The choice of the type of lease for commercial space leased by a retail business is usually a percentage lease, meaning that the rental amount is determined as a percentage of the gross receipts of the business. The investor-landlord, in effect, takes a stake in the success of the tenant’s business and shares its ups and downs. Whether it is a hardware store, a furniture store, an ice cream and confections store, a supermarket, or a variety store, the percentage rental will depend on the turnover of merchandise, the margin of profit, and the cost of operating the business.
The method of calculating the amount of the percentage rent must be simple and as foolproof as possible. This will reduce the chance for arguments and disputes. Accordingly, rather than using net profit (a term replete with potential for disagreement) as the yardstick, the figure used is gross sales, gross receipts, or gross revenue. The term “gross sales” should be clearly defined as, for example; all sales made at or from the leased premises, whether for cash or credit, whether by the tenants or subtenants, minus refunds for returned merchandise and minus sales taxes. The tenant usually must calculate the gross sales figure and the landlord is allowed the right to examine the books and records which pertain to the gross sales figure.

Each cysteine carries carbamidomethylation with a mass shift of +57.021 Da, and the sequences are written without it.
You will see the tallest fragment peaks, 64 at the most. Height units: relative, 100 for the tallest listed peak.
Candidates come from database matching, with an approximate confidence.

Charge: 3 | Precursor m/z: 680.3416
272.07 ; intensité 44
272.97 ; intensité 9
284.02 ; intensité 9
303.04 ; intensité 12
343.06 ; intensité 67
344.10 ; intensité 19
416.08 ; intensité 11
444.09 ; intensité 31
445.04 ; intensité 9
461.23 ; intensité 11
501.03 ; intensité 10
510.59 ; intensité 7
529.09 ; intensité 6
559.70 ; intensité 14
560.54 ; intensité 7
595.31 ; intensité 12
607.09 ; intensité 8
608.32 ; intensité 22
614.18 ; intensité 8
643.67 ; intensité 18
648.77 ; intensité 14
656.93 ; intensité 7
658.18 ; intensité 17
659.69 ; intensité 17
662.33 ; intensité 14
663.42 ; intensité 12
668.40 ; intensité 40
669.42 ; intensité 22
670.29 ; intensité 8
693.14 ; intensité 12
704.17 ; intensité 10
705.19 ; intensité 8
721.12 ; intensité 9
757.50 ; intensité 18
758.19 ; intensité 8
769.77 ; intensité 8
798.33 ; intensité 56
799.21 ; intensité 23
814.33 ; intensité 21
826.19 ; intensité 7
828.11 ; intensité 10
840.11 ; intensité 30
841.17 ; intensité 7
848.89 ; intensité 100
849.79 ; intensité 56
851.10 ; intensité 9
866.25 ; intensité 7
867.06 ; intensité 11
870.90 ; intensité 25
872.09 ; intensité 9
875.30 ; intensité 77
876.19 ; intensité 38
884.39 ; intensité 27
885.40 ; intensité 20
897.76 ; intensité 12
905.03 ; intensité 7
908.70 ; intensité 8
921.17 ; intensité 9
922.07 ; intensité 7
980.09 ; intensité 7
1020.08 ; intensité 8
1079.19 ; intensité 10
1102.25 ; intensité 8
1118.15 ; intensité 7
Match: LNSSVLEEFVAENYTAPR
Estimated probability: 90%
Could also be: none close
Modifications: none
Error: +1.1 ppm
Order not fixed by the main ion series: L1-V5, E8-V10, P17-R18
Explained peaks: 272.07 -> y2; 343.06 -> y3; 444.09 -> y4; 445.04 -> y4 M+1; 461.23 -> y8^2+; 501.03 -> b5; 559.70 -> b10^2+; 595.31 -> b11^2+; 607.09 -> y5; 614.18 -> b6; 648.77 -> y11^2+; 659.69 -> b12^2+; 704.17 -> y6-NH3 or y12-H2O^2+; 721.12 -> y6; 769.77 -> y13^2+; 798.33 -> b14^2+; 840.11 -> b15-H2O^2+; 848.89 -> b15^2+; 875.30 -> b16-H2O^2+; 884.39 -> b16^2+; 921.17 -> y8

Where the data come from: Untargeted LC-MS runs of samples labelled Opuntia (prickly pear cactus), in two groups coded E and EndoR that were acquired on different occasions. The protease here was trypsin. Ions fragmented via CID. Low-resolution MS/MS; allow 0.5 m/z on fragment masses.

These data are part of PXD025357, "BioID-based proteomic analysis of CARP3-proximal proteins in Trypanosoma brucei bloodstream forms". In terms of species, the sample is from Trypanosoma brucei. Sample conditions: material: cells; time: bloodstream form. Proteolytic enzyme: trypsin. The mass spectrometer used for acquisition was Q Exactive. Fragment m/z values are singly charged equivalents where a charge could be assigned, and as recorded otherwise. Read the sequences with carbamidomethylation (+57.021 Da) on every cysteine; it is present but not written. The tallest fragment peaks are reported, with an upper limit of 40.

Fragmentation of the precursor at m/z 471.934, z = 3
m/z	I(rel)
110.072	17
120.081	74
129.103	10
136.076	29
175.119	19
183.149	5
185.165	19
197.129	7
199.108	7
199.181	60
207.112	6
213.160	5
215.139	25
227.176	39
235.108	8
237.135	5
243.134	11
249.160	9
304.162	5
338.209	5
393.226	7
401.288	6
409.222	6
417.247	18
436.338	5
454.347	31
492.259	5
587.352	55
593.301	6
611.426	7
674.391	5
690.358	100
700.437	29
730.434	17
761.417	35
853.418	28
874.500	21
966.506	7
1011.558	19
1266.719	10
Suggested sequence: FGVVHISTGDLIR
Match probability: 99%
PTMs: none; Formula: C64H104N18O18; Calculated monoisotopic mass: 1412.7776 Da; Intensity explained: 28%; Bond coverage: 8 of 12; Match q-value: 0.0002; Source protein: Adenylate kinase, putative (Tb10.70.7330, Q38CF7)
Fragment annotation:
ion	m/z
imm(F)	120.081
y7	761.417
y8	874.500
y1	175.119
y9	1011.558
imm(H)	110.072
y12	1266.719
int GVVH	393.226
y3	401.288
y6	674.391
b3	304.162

The Seasonal Business
The percentage rental payable by a seasonal business or by a business with known slack months will fluctuate widely and shock an unsuspecting landlord.
Example: Under a percentage lease, a tenant paid an investor-landlord about $2000 a month from January through May. Then the payment for June was only $200 and for July was only $100. The landlord found out–the hard way–that the tenant’s business regularly dropped off as soon as the nearby high school was out and the business would remain low until school again opened in September.
The landlord is well advised to set both a minimum monthly amount of rent and a percentage rental. With any tenant, whose business is seasonal or not, the risk is too great unless there is both a minimum and a percentage rental for the property. There are a number of ways that the rental arrangements can be set to provide both a minimum and a percentage rental:
• A minimum rental plus a fixed percentage (1%) of all the tenant’s gross sales each month.
• A minimum rent plus a percentage (1%) of the tenant’s gross sales which exceed a fixed number each month (say $50,000).
• A percentage (1%) of gross sales per month but in no month less than a specified minimum rental.
• A percentage (4%) of the first $40,000 of gross sales, then a percentage step-down (of 1%) on each of the next $10,000 of gross sales until the level of gross sales produces a minimum percentage of (1%), which percentage will apply to all subsequent sales in that month. • When the tenant has a particularly strong bargaining position, the lease may call for a minimum rent plus a percentage rent (1%) on all gross sales, with a ceiling on the maximum monthly rental.